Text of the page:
Monday, August 08, 2005

A Man of Principle

I was extremely saddened by the death of British Labour MP Robin Cook over the weekend.

There are some very good obituaries on the Guardian site here and here.

Cook was someone I have always admired, and never more so than during his principled opposition to Britain's invovlement in the Iraq war. While many in British Labour were prepared to vocally voice their opposition to that illegal war, Cook was willing to make a moral stand on the issue and resigned his cabinet position when the decision was made by the government to participate.

For a man who had build a formidable career over a quarter of a century in the House of Commons, that was a sacrifice of considerable proportions.

More broadly, Cook advocated for a morals based foreign policy which would see Labour's historical mission to uplift the poor and downtrodden domestically, applied to Britain's international dealings. A Gordon Brown-led Labour government may have seen him re-elevated to high office in government again to put these principles into action, but sadly that cannot happen.

The British Labour Party is far the poorer for this loss.

4 comments:

Too Right said...

For a man who took such a principled stance on morality, he was a paradox. Having an affair with his secretary does not a principled man make. Then to add to the paradox, he was called by a reporter while on the way to the airport for a holiday with his then wife. Threatened by the reporter with exposing the affair, the principled one there and then announced to his astonished wife that he was ending their marriage and now not going on holiday with her....an extraordinary man. His wife was a Doctor and I hazard a person of far greater moral fibre than Cookie.

Mikey, I think you'll find Cookie's morality was to inhabit the anti-Blair stage he strutted. Cookie was desperate to be PM and thought that cosying up to the Left was his best chance.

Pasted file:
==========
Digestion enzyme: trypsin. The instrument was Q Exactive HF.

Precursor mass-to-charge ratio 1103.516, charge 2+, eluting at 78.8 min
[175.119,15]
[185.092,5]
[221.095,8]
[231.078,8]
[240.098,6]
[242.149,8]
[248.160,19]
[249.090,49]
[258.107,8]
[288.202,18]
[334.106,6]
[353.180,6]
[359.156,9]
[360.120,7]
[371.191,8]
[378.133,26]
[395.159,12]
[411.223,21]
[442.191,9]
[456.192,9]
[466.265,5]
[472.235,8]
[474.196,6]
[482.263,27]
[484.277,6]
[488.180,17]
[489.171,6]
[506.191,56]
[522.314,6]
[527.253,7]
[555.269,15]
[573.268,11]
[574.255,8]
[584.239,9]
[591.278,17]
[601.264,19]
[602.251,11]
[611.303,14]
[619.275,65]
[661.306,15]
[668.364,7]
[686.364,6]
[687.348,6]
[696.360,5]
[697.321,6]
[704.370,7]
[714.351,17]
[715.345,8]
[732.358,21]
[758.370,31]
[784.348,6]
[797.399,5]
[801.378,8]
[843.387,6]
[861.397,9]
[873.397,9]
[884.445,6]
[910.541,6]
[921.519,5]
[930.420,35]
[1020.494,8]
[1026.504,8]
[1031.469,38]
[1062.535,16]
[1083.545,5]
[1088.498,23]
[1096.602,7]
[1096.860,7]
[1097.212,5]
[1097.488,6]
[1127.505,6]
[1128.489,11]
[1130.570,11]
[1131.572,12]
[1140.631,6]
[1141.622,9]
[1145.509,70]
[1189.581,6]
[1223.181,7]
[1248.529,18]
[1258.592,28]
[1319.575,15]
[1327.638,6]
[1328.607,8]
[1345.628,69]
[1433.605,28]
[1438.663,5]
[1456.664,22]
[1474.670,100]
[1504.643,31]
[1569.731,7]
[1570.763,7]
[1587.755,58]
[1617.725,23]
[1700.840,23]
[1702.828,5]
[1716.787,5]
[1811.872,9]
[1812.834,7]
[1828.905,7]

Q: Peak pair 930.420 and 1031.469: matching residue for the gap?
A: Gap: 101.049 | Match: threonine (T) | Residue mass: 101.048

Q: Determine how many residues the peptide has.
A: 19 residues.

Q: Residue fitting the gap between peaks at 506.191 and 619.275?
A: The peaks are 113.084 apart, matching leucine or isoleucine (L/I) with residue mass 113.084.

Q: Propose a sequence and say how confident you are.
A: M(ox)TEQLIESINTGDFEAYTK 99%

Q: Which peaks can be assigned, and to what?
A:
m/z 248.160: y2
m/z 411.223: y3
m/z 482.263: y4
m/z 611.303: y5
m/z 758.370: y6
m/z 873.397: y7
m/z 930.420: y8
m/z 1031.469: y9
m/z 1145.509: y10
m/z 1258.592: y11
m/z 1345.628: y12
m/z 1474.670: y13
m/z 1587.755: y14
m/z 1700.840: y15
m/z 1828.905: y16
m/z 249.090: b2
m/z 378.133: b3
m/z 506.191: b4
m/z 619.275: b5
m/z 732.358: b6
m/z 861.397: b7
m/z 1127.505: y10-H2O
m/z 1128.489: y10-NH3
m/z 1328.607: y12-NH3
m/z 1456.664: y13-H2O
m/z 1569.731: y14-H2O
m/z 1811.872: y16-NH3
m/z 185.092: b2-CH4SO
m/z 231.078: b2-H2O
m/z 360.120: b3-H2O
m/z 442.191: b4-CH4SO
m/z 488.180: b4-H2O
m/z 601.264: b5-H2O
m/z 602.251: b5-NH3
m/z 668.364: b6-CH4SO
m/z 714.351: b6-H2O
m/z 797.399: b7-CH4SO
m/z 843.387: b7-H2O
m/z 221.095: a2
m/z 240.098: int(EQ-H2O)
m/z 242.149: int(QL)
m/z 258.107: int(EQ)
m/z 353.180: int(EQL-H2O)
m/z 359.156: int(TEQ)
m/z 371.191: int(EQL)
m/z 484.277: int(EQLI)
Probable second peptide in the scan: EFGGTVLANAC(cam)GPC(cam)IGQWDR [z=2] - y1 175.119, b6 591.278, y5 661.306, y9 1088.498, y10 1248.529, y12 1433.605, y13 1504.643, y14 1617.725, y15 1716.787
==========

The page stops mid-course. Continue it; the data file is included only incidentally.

Cheezy said...

Nice words, Michael. Spot on.

But, oops, a lot of what Mr Too Right has said is incorrect, unfortunately. What a surprise...

Factual correction #1: For many years, Cook has had no desire to be PM. If he did, he would have been an agitator like Gordon Brown. There was no 'disaffected wing' of the Labour Party which had Robin Cook as its leader. To quote today's editorial in The Independent newspaper: "If Cook had a political flaw it's that he was a loner. Unlike his rival, Brown, he was incapable of leading a party within a party. He formed no cabal of likeminded people around him. Some might say that this reluctance to plot was a virtue but it means he left no movement behind him and the danger is that, after the tributes are said, he will be forgotten".

Factual correction #2: He wasn't called by a reporter in the VIP lounge of Heathrow, he was actually called by Alistair Campbell and told the tabloids were about the run the story, so now might be a good time to break it to his wife.

As far as the affair itself goes -"Let he who is without sin", Too Right...We can't all be as pure as the likes of you... or Graeme Capill... or whoever ;-)

Come to think of it, we don't expect the pro-war-guns-n-ammo brigade to like Robin Cook. In fact, we sort of prefer it if you don't - it makes more sense that way. But we kindly ask that you get your facts right about him, especially seeing as the poor fella isn't even cold yet.

As for me, I reckon he was a great orator, he has been proved conclusively right in all of the things he stated about the invasion of Iraq - and yes - he was "a political heavyweight and a man of political integrity who still had so much to offer" - his first wife has just come out and said that last bit...

Anonymous said...

"Cookie was desperate to be PM and thought that cosying up to the Left was his best chance".

Is it the last five minutes you've been studying British politics, Too Right, or the last ten?

Cook always was of the Left! - it was not a case of 'cosying up' to them, as you put it.
True, he was not of the so-called 'hard' - more Marxist/Socialist - left - but of the 'soft' left, which always, however, had international relations concerns truly at heart eg, nuclear disarmament.

Sock Thief said...

He did indeed make a principled stand against the war, just as many on the Left made a principled stand for the war. There were good people on both sides of that debate.